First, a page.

For me, getting to review The Great Ace Attorney Chronicles is absolutely a dream come true. Even after having played it, I still can’t quite believe it exists. It’s a collection of the previously Japan-only The Great Ace Attorney: Adventures (2015) and its sequel, The Great Ace Attorney 2: Resolve (2017), long desired by internationals fans. Though it might’ve taken quite a while for them to get here, the wait was certainly worthwhile, as these games may just be my favorites of the entire franchise.
The Great Ace Attorney Chronicles follows university student Ryunosuke Naruhodo as he embarks on a journey to reform the Japanese legal system at the turn of the 20th century. To do so, he, alongside his judicial assistant Susato, travels to London to observe, participate in, and learn from the British legal system. Along the way, he befriends a cast of characters such as the quirky great detective Herlock Sholmes (yes, that’s his actual name) and the 10-year-old medical expert and inventor, Dr. Iris Wilson. Of course, as things tend to go, Ryunosuke and his friends get wrapped up in an adventure that’s far bigger than any of them ever expect.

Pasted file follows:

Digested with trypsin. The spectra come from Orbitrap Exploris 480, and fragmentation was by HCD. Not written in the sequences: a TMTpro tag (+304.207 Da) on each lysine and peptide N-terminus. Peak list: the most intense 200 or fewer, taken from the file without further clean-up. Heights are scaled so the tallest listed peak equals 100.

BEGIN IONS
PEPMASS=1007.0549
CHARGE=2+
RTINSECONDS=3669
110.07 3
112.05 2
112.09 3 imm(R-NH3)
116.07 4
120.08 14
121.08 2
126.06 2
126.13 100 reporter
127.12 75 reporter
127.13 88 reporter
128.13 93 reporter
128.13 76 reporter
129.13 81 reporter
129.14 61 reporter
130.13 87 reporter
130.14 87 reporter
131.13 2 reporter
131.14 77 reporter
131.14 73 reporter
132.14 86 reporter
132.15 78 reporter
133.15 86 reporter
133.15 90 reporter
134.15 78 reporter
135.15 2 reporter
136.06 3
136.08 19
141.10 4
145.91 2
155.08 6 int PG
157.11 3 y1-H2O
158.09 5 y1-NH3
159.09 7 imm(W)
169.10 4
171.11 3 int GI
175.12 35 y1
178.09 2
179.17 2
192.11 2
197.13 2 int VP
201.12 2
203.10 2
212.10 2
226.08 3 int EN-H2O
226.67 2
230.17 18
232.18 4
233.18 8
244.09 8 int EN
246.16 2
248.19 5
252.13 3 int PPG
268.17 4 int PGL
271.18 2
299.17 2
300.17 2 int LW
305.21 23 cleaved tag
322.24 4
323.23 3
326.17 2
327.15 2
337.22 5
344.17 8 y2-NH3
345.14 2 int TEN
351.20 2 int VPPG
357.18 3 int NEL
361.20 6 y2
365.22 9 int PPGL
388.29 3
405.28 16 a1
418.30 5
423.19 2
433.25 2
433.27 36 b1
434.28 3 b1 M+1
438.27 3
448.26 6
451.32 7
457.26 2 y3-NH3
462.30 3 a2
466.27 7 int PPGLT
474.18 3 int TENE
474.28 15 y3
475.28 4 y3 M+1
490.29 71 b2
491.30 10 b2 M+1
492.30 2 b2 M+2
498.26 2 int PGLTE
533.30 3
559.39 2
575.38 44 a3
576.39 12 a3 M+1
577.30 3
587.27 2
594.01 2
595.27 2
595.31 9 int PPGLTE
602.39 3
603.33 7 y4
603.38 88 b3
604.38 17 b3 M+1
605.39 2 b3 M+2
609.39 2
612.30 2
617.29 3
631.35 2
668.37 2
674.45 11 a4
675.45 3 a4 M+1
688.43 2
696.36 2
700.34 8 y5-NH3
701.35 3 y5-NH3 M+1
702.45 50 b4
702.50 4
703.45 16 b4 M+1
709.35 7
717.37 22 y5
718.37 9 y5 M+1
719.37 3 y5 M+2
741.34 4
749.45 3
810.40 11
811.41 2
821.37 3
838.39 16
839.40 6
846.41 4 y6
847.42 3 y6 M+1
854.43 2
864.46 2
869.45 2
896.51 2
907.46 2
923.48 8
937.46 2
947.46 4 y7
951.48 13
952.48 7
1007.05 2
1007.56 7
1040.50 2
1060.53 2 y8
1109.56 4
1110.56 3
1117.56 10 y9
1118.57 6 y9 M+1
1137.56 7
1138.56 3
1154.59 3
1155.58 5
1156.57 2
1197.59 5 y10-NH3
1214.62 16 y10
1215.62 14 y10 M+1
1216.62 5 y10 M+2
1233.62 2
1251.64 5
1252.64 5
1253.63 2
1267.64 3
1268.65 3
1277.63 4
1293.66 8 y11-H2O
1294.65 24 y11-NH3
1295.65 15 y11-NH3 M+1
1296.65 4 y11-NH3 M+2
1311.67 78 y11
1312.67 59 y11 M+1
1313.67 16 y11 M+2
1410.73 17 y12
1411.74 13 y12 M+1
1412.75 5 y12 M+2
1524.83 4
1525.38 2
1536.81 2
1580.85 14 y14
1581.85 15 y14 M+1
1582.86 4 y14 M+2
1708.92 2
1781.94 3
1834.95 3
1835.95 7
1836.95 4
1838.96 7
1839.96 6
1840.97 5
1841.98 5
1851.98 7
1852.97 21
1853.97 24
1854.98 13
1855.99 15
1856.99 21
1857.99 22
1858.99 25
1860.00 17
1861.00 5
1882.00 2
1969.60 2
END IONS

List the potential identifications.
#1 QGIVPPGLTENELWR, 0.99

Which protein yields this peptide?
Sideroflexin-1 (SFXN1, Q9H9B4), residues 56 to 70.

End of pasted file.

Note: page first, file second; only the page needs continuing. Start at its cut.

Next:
This may be the best overall story in the Ace Attorney franchise. The individual cases threw me for loops I never could’ve expected and even earlier than in most other games. There are quite a few series firsts in the episode list, and these are cases that will stick with me for years to come. Plus, The Great Ace Attorney 2: Resolve is unusually a direct sequel to the events of the first game, to the extent that the end of the first game just feels like the midpoint of a larger story. This does slow down the pacing of the first game a bit, but it’s extremely effective overall.
The gameplay and structure are largely the same as in the rest of the Ace Attorney franchise. Each title in this collection features five cases, during which you’ll investigate crime scenes, interrogate a cast of zany characters, and defend accused criminals in dramatic court battles. However, The Great Ace Attorney Chronicles adds the Dance of Deduction and Summation Examination mechanics. A Dance of Deduction happens during investigation phases, wherein the great detective Sholmes might use his powers of observation to conclude facts about the current scenario or character. However, these deductions are wrong in a few key areas, leaving it up to you to nudge these deductions back onto the right path in a dance of logic and reasoning.